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In “Mare” I selected the works I composed during 2015–2017 using mostly sound sources from electronics and synthesizers. I constructed the compositions using studio improvisations from different times, I found this method quite good for finding interesting and different sounds. At the same time I wasn’t releasing many solo recordings although my hard drives got packed with recordings done for 20 years. I felt my older sounds still pursue me and the only way to get rid of them is only through publication or otherwise I could’ve drowned in the seas, or mari in Italian, of old sounds. Noise, drones, polyrhythmic excursions, glitchy unstable playing on the modular synthesizer, processed field recordings and employment of light and movement to produce sounds, all these were combined and formed the pieces on the album.
On the cassette ‘Mare’ (the Latin word for ‘sea’) he uses mostly synthesizers and electronics, and sounds from previous works he did (mostly field recordings I think) and did a whole bunch of improvisations over a longer period of time. From the improvisations he edited the compositions, which is something that his label is known to do. Rather than releasing improvised music the releases on Mikroton are compositions based on improvisations. These are mostly quiet; or rather ‘soft’ in volume, not necessarily quiet. It is, in a way, like listening to an oceanic soundscape, I think. The white noise from the machines emulate the seaside sounds of slow cascading waves; beautifully subtle and yet not entirely ambient. There is a shimmering noise side to these pieces, and that is the beauty of this. The field recordings, whatever they originally were, tumble and rumble nicely and altogether this is a great cassette. More varied, so it seems than the ‘Tone’ CD, building in intensity of the pieces and I think it’s a pity that this regaled to a cassette only. So be it.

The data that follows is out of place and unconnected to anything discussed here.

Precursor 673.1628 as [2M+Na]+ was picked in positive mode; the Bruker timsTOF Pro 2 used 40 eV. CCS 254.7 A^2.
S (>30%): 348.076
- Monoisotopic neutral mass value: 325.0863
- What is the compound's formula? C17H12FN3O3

My ageing brain doesn’t work properly (read: according to disgusting laws of convenience) when it comes to the interpretation of another person’s ambitions. Expressing supposedly profound concepts, the fulgent words used to explicate a disconcerting loyalty to certain principles usually reveal the desperate quest for attention typical of beings deprived of the ability to quiver. Basically, they are stratagems to trap innocence inside a constitutional sickness.
Therefore it was relieving to learn the undraped motivation behind Kurt Liedwart’s Mare. He just wanted to publish at least a part of the sea (“mare” in Italian) of materials gathered over a twenty-year span, which risked to literally submerge him. Of course I was eager to know why a Russian sound artist would choose to use this reviewer’s native idiom. I didn’t deepen the issue, but the attraction was immediate: in fact, I consider il mare as my first and foremost counsellor ever since the puppy age. Moreover, two of the seas mentioned by Liedwart (born Vladimir Kudryavtsev) have cuddled your host’s reflections and body during a sizeable chunk of his existence. For the curious, they are Mar Tirreno and Mar Ligure.
The sea is a metaphor of uncorrupted love, that which is never betrayed. The substance informing this tape is a vivid acoustic epitome of that impression. Achieved by assembling diverse ideas shaping up a distinctive integrity, the sonorities created by Liedwart (on modular synthesizers, electronics and processed field recordings) are at the same time imposing and inspiring in their richness of life forms. Every decent humanoid wishes to be surrounded by beneficial waves; this applies to the marine waters, but also to the constructive vibrations originating from a rewarding communication. By plunging into the frothy currents of this release – even without stressing that it’s a superb container of enlivening sounds – we’re allowed to fantasize a bit on our utopian desires.
The sea, the silence and momentous music are the lone necessary milestones in one’s brief and unrepeatable transit across dimensions “comprehended” only via defensive fantasies.